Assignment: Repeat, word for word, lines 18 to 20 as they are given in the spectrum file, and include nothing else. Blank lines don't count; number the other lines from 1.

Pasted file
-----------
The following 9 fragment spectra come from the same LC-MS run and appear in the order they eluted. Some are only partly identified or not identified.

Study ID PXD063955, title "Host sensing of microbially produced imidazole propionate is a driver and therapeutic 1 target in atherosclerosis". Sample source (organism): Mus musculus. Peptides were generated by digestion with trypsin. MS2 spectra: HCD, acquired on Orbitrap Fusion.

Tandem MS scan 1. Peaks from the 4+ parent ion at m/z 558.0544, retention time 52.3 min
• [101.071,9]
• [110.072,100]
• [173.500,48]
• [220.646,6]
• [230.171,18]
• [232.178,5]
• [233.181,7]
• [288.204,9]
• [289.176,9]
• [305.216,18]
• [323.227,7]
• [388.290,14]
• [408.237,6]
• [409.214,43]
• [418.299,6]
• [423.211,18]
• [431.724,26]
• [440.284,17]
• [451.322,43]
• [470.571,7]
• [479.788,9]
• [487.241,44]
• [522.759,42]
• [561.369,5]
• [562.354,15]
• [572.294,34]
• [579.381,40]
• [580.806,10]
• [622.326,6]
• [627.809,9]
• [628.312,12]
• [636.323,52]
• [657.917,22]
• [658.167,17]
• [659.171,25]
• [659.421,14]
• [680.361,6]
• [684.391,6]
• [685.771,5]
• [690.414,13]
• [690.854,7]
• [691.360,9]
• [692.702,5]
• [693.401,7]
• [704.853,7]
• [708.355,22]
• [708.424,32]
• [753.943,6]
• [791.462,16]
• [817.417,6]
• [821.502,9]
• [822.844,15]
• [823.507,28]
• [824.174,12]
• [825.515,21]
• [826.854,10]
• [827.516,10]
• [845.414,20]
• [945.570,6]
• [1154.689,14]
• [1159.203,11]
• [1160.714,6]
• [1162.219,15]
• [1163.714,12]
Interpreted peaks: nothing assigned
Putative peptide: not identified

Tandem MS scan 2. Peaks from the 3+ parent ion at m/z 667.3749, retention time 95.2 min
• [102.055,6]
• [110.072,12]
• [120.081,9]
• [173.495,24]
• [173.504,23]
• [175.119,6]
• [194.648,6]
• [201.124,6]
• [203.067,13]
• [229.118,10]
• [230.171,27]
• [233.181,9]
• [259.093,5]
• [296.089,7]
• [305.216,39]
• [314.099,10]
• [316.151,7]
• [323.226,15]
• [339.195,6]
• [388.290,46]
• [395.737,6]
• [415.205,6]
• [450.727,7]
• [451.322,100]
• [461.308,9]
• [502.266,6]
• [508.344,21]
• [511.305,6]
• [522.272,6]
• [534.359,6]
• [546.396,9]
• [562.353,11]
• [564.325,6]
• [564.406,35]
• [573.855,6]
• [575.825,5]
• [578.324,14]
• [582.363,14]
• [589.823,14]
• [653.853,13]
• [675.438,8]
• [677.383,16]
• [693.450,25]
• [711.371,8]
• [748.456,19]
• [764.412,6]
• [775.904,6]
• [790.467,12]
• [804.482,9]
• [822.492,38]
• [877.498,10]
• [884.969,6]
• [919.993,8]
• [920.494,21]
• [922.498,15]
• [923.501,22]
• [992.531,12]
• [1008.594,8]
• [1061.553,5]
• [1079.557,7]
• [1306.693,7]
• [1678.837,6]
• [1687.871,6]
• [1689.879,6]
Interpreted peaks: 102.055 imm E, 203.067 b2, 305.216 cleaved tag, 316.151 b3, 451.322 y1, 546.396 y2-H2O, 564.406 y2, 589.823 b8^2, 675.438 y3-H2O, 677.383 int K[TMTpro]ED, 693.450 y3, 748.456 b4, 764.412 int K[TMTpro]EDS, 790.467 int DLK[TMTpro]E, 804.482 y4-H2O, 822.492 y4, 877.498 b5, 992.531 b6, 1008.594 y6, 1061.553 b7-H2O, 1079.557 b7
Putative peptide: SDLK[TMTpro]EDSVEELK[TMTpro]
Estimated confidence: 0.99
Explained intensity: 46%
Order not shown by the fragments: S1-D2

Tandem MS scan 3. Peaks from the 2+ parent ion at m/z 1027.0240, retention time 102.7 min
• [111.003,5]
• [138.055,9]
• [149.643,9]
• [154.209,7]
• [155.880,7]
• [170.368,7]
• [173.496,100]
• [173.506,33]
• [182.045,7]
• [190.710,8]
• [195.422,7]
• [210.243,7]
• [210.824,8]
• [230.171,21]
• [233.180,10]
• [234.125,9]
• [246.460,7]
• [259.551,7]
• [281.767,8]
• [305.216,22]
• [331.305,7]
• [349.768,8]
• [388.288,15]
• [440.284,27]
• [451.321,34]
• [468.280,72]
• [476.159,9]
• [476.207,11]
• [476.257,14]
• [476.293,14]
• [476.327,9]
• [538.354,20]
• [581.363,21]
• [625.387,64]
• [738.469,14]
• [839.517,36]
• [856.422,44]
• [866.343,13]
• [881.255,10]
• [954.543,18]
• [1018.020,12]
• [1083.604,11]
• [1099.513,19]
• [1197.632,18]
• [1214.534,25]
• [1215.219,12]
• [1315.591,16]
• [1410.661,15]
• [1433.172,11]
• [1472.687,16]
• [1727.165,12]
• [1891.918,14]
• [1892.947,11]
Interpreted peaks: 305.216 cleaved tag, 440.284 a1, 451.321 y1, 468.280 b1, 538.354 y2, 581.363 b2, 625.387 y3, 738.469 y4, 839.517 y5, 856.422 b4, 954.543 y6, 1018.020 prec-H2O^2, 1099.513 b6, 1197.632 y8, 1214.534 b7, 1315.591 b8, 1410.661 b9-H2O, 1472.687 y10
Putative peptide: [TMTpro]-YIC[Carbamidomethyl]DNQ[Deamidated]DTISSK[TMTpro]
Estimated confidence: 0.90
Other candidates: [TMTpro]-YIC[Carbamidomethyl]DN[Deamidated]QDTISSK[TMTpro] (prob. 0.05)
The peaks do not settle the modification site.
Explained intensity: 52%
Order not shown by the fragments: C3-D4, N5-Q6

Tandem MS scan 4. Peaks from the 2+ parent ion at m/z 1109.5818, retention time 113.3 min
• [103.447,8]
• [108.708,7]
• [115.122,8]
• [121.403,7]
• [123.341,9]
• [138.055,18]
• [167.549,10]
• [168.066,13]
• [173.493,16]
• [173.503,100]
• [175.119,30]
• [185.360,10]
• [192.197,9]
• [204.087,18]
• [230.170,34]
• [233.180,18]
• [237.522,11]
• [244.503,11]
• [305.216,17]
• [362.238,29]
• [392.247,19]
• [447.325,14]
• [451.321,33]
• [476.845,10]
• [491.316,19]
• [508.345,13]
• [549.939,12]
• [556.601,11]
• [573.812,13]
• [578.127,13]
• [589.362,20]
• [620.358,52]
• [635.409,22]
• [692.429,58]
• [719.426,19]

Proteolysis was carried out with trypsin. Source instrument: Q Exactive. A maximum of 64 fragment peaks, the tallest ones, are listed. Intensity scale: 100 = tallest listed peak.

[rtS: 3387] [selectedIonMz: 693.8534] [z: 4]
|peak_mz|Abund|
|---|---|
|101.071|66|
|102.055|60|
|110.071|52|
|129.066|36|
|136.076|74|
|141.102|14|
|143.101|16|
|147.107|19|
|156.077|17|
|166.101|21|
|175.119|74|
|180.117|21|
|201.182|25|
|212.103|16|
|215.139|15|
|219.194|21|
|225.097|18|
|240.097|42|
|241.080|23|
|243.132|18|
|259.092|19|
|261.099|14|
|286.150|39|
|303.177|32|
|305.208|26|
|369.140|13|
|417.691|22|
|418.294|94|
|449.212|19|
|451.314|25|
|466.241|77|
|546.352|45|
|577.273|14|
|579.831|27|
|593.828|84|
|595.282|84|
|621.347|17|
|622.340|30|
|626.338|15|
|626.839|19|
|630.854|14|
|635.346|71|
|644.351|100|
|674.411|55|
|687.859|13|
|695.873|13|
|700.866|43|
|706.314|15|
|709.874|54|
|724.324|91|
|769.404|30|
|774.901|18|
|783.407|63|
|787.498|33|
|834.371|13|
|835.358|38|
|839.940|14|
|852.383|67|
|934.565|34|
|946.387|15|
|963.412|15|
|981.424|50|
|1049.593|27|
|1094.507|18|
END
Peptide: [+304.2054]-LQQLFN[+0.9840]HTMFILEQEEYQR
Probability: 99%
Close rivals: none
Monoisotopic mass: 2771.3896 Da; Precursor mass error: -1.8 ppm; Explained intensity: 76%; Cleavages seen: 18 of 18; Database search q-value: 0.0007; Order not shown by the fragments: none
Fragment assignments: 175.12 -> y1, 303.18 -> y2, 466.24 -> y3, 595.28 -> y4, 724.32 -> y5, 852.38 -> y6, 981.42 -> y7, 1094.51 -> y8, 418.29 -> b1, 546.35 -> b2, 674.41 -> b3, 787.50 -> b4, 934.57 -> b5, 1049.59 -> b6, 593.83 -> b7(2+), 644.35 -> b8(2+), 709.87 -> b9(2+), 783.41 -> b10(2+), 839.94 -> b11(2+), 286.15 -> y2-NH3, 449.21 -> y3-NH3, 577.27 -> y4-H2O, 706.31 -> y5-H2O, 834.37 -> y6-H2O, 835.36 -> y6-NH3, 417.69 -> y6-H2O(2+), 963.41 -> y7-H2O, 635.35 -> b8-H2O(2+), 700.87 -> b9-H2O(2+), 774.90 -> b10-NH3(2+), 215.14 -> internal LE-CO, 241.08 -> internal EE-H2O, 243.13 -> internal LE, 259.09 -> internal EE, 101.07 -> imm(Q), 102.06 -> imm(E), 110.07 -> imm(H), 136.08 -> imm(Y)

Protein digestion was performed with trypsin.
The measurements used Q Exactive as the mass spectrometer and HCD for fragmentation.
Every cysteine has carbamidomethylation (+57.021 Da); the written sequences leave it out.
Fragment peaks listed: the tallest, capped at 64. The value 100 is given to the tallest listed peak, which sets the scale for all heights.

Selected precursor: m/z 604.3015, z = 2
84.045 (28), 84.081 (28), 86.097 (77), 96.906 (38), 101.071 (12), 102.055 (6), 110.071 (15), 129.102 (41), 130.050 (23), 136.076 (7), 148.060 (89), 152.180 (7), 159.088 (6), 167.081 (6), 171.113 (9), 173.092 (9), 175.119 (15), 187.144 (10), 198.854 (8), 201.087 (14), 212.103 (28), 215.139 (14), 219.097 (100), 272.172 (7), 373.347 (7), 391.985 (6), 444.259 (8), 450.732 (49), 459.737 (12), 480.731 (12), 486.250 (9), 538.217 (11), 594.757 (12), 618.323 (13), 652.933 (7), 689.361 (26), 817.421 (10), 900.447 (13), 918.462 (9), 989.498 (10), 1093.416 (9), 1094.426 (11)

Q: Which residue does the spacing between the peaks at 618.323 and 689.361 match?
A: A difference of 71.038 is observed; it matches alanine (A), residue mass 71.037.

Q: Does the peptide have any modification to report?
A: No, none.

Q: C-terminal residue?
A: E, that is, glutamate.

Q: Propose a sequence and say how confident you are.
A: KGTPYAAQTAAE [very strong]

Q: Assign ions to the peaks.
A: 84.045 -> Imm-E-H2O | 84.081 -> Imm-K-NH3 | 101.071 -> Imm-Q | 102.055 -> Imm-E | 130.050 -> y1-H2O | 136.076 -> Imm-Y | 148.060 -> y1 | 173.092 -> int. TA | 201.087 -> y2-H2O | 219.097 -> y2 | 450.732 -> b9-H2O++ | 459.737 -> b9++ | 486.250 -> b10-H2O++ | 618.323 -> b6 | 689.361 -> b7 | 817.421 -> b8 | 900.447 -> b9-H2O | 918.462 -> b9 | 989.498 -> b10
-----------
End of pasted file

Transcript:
• [418.299,6]
• [423.211,18]
• [431.724,26]